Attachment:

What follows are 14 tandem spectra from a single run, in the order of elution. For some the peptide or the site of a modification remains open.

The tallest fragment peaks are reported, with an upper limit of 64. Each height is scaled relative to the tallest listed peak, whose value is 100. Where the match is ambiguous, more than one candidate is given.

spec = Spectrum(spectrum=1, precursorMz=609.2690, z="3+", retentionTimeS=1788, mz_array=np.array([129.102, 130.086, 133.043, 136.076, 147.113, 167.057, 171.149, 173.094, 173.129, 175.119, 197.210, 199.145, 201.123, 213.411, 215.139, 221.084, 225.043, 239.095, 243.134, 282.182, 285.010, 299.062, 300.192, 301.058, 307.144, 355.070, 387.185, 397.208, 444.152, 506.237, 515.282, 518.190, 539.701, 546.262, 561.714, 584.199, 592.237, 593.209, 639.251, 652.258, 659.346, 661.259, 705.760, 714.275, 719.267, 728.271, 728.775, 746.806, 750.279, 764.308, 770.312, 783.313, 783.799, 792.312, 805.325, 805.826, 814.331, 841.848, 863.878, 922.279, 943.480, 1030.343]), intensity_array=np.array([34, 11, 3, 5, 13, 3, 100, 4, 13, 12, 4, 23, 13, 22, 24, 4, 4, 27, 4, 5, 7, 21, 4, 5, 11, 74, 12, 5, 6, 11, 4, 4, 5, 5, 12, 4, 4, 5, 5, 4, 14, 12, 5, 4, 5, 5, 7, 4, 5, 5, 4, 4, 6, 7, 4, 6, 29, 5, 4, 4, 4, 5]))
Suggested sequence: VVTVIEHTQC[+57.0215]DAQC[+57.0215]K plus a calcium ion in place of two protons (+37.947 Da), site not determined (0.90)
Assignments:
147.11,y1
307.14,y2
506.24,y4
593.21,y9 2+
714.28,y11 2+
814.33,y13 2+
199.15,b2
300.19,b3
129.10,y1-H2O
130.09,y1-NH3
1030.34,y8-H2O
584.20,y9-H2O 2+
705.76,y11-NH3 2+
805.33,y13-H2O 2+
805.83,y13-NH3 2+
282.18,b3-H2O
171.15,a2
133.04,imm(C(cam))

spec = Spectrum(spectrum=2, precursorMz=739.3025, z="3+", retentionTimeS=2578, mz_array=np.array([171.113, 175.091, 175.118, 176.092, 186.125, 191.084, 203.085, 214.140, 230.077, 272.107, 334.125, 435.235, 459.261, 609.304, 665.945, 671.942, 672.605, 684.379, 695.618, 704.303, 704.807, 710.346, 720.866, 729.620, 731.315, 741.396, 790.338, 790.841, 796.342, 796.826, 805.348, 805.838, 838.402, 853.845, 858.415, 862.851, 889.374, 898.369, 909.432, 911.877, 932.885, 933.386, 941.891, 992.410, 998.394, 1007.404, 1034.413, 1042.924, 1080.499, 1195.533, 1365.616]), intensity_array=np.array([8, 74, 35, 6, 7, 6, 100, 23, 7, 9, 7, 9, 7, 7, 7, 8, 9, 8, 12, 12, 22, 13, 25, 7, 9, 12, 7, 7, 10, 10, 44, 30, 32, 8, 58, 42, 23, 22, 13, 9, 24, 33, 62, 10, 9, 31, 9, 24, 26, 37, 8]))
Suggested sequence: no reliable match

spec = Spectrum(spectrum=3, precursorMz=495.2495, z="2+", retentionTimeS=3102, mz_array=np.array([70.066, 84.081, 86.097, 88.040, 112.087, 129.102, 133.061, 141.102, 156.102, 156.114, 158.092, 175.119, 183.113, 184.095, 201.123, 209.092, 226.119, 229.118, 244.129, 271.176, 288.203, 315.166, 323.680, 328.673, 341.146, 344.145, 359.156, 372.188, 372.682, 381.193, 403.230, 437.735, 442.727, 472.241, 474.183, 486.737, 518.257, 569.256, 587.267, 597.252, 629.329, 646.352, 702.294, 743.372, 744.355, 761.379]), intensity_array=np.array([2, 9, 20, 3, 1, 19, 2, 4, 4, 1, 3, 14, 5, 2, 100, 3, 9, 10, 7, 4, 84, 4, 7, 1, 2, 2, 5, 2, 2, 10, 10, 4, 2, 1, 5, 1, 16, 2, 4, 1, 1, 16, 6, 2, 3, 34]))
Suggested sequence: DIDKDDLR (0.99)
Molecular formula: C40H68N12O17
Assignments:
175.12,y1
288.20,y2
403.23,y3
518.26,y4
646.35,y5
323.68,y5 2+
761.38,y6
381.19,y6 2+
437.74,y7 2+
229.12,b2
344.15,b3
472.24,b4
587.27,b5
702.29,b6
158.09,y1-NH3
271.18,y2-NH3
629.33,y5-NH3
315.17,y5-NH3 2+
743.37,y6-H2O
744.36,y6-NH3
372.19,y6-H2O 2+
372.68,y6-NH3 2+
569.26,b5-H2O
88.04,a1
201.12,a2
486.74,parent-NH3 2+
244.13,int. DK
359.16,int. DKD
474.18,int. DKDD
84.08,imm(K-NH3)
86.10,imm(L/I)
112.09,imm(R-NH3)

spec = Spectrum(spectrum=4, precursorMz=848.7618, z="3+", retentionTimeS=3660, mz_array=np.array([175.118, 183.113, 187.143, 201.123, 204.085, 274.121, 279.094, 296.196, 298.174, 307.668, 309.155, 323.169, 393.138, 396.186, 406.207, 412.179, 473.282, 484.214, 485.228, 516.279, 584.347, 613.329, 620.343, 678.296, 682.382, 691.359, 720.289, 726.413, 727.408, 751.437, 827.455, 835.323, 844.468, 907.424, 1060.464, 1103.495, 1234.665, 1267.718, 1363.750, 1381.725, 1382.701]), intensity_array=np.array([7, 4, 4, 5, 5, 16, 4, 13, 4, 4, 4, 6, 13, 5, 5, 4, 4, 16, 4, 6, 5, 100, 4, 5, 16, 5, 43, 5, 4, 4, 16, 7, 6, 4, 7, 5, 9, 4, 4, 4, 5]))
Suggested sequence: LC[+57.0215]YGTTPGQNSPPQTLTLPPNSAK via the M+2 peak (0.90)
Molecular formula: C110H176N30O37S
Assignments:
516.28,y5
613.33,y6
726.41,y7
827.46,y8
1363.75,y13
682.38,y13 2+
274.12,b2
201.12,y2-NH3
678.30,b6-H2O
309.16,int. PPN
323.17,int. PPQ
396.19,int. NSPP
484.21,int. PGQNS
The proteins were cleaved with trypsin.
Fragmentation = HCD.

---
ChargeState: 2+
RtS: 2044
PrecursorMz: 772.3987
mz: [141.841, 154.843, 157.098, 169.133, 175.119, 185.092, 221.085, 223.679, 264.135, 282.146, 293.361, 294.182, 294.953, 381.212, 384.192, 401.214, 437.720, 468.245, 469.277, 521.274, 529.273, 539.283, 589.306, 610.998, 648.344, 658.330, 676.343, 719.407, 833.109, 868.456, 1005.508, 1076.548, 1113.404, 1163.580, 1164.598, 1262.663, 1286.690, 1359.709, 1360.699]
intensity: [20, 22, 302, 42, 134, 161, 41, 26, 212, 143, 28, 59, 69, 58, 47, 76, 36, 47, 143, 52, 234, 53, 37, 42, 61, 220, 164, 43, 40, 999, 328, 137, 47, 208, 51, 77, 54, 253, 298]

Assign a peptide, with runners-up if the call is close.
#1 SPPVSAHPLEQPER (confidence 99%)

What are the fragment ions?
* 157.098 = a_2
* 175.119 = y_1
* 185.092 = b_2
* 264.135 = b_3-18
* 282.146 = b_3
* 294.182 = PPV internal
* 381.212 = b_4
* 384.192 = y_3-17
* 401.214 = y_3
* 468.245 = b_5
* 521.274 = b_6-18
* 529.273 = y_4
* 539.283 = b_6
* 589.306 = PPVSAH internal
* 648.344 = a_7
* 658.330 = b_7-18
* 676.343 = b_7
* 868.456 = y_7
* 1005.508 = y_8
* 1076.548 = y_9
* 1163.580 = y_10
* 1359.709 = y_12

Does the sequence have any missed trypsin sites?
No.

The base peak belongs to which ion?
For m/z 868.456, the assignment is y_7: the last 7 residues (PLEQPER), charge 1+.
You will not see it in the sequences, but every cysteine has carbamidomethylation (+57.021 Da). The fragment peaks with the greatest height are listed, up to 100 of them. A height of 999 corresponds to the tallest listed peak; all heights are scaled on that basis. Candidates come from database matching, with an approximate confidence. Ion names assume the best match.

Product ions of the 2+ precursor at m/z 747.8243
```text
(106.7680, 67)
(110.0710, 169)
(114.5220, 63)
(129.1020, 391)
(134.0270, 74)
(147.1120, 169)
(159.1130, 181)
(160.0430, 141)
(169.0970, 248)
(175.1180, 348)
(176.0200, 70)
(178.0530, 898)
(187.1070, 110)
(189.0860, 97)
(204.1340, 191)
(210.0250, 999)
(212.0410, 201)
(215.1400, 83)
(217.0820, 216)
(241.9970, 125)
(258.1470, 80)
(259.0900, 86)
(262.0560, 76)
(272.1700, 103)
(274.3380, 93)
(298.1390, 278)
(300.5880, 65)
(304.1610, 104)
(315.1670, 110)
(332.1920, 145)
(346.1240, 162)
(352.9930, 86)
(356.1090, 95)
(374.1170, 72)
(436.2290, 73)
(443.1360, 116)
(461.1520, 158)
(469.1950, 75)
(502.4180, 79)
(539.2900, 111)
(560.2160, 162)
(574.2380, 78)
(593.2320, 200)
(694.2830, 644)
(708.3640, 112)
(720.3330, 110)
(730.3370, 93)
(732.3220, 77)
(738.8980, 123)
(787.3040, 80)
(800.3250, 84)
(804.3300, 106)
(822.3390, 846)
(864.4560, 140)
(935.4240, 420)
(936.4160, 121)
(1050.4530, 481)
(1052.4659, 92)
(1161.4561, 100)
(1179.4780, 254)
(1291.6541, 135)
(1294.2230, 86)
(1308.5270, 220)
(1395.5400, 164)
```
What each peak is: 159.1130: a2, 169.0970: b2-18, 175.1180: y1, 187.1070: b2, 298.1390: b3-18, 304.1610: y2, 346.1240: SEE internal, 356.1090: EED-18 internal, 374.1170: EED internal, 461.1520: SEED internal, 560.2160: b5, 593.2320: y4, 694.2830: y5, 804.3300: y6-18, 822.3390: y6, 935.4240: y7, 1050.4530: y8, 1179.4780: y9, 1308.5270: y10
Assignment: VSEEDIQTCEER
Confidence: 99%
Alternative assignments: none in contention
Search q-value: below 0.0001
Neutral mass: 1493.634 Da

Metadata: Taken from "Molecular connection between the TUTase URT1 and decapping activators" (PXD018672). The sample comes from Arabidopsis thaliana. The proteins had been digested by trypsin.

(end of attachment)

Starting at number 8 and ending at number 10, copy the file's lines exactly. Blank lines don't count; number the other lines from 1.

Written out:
506.24,y4
593.21,y9 2+
714.28,y11 2+